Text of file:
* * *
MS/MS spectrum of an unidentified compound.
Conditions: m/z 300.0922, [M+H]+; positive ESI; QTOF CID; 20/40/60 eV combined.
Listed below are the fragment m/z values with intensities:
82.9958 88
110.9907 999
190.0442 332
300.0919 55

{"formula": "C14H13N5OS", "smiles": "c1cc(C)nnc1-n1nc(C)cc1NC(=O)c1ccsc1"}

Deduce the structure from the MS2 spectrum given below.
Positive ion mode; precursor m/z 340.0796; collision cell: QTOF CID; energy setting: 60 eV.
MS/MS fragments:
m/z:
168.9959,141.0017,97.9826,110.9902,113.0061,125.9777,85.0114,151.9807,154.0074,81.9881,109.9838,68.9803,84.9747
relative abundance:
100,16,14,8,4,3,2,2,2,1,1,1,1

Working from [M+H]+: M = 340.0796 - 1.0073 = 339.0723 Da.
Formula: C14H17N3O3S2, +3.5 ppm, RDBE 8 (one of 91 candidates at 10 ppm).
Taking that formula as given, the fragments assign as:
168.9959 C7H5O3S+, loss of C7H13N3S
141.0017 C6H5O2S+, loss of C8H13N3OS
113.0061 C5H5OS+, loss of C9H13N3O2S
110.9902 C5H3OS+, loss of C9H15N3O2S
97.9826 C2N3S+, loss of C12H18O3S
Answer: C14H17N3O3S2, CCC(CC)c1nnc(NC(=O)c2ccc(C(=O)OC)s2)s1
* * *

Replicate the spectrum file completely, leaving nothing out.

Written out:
MS/MS spectrum of an unidentified compound.
Conditions: m/z 300.0922, [M+H]+; positive ESI; QTOF CID; 20/40/60 eV combined.
Listed below are the fragment m/z values with intensities:
82.9958 88
110.9907 999
190.0442 332
300.0919 55

{"formula": "C14H13N5OS", "smiles": "c1cc(C)nnc1-n1nc(C)cc1NC(=O)c1ccsc1"}

Deduce the structure from the MS2 spectrum given below.
Positive ion mode; precursor m/z 340.0796; collision cell: QTOF CID; energy setting: 60 eV.
MS/MS fragments:
m/z:
168.9959,141.0017,97.9826,110.9902,113.0061,125.9777,85.0114,151.9807,154.0074,81.9881,109.9838,68.9803,84.9747
relative abundance:
100,16,14,8,4,3,2,2,2,1,1,1,1

Working from [M+H]+: M = 340.0796 - 1.0073 = 339.0723 Da.
Formula: C14H17N3O3S2, +3.5 ppm, RDBE 8 (one of 91 candidates at 10 ppm).
Taking that formula as given, the fragments assign as:
168.9959 C7H5O3S+, loss of C7H13N3S
141.0017 C6H5O2S+, loss of C8H13N3OS
113.0061 C5H5OS+, loss of C9H13N3O2S
110.9902 C5H3OS+, loss of C9H15N3O2S
97.9826 C2N3S+, loss of C12H18O3S
Answer: C14H17N3O3S2, CCC(CC)c1nnc(NC(=O)c2ccc(C(=O)OC)s2)s1